Helping Your Student Succeed
One of the most important things you can do as a parent to help your student succeed is to be informed. Students will need to make decisions at various stages in their academic path. Below is a timeline with some suggestions and information.
How can you learn more about Binghamton University? Start with Undergraduate Admissions, where you'll find our academic offerings, learn about the academic and social life on campus, and connect with us.
You and your student have a lot to think about as you navigate the many decisions about college. If you don't find what you need on our pages, contact Undergraduate Admissions at 607-777-2171 or email firstname.lastname@example.org
Freshman or transfer
Some information for students and parents that are new to Binghamton University:
As our students make their way through their second year, there are important decisions to be made – like deciding what to major in if they don't know, or thinking about combining their bachelor's degree with a master's to save time and money. For information to help your son or daughter better navigate sophomore year, check out these pages:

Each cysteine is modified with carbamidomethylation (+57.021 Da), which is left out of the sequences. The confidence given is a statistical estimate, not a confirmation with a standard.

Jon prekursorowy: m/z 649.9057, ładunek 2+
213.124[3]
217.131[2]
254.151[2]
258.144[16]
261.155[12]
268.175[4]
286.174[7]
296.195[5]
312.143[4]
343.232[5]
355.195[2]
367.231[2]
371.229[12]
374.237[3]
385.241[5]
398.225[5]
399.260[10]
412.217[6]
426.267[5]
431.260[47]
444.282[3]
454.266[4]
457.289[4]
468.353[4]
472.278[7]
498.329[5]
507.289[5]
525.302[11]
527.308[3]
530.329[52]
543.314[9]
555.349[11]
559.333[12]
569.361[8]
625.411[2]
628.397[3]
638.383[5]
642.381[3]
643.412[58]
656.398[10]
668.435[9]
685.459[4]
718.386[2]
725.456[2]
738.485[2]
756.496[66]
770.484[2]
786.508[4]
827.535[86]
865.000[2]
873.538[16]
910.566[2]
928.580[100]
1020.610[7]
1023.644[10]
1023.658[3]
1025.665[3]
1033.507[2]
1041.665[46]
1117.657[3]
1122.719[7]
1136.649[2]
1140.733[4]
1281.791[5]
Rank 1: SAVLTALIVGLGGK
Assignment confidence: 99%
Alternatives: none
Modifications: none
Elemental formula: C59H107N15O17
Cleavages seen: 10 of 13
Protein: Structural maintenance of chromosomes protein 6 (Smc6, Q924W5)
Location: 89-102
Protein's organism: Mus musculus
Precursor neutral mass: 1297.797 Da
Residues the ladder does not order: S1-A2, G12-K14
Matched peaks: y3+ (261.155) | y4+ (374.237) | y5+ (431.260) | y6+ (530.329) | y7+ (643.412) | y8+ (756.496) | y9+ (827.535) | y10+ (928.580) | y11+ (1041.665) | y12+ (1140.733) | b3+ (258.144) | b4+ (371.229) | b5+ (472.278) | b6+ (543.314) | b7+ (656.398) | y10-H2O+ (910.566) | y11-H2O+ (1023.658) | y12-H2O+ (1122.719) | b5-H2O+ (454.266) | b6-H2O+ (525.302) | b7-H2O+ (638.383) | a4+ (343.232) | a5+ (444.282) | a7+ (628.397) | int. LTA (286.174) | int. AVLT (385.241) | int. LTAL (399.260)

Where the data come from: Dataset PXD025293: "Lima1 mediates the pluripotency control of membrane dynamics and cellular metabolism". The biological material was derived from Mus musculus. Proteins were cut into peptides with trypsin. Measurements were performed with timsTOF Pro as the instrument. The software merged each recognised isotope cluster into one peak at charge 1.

- Declaring a major/minor, or dual degree
- Fast tracked/combined/accelerated degrees
- Internships/summer job opportunities
As a parent of a junior you probably have a good handle on what to expect as they join the upper class at Binghamton. Junior year is the time to start planning for a career or graduate school. To help jump start that process, we've pulled together a few links that contain information specific to juniors:
- Study-abroad programs
- Fleishman Center for Career and Development (job locator, interview skills, resume)
- Public Speaking Skills Lab
You're almost there! Before you know it, Commencement will be here and your student will be graduating. Whether they'll be starting a career or continuing on to graduate school, there are decisions to be made. To make senior year as smooth as possible, we've created a list of resources geared toward students who are nearing the end of their undergraduate careers: